More recently, the Obama Adminstration has taken a clearly ambivalent position with respect to the issues of soveignty, law, and territory at the heart of debates about dention and rendition. **
In early 2011, Egypt exploded in public protests that ultimately forced President Hosni Mubarak to resign. In general protesters agitated for democratic reforms: free elections, the lifting of the three-decade-old emergency order that stifled political activity and public expression, and the opening up of state-controlled media. But they also protested against the state security apparatus at the center of this repression. Indeed, the protests began quite strategically on the annual Police Day holiday. Some two weeks after Mubarak's resignation, as the world's attention shifted elsewhere, a curius event happened: word spread in Cairo that security officials at the ** Prison in Nasr City were shredding documents. Concerned that they were attempting to erase evidence of decades of brutal human rights abuses, activists stormed the security building and managed to preserve at least some of the remaining documents.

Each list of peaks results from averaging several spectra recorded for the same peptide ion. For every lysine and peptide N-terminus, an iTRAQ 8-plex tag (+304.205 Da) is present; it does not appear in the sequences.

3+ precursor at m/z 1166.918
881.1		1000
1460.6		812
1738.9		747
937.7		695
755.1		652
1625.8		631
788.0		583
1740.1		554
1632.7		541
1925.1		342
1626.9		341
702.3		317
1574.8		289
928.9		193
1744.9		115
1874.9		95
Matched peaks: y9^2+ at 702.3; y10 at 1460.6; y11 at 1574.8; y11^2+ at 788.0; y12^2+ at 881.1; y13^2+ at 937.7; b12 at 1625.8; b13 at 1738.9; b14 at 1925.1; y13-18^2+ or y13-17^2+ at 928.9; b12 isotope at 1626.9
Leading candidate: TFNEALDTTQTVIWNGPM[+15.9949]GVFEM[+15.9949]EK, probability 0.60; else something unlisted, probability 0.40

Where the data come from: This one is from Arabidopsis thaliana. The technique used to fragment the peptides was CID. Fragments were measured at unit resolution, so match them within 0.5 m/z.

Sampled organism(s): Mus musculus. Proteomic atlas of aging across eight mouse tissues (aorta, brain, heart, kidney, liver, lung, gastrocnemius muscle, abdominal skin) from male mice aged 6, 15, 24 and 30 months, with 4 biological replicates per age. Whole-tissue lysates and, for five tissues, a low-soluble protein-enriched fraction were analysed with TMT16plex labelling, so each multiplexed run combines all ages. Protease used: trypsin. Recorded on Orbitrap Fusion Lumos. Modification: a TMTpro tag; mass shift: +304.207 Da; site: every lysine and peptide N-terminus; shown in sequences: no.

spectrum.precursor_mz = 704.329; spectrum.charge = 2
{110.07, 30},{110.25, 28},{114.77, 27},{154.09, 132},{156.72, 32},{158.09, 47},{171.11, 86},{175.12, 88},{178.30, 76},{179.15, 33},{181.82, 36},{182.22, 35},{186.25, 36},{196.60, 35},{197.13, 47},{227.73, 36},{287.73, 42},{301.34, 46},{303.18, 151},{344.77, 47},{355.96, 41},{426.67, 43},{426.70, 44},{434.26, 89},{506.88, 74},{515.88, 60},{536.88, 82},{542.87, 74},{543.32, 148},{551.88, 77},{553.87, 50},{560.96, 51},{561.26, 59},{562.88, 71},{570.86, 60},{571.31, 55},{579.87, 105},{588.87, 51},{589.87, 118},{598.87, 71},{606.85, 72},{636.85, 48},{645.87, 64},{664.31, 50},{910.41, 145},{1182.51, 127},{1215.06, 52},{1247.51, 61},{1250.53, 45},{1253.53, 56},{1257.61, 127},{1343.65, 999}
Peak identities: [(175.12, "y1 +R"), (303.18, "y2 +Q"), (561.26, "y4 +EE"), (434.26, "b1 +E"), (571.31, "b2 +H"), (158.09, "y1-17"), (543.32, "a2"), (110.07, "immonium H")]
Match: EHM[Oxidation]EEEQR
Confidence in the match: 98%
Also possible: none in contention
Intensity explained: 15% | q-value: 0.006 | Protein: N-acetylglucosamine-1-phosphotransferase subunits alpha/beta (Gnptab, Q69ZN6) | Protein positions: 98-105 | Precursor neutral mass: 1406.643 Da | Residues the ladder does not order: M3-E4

** Prison is significant not only because it was the site for quite local abuses of political prisoners, but also because it was a key destination for people picked up in distant locations, and rendered to Egypt. When CIA agents picked up ** off the streets of Milan, for example, his destination was this prison. As I write this, the outcome of this event is unclear. As of yet, for example, I am unaware any documents relating directly to Egypt's role in extraordinary rendition. Yet the very fact of this event does show the degree to which the practices of extradordinary rendtion depend on a localized geography of secrecy embedded in a geography of everyday life. Whether the secret prisons in Egypt, or the use of civilian aircraft and airports, **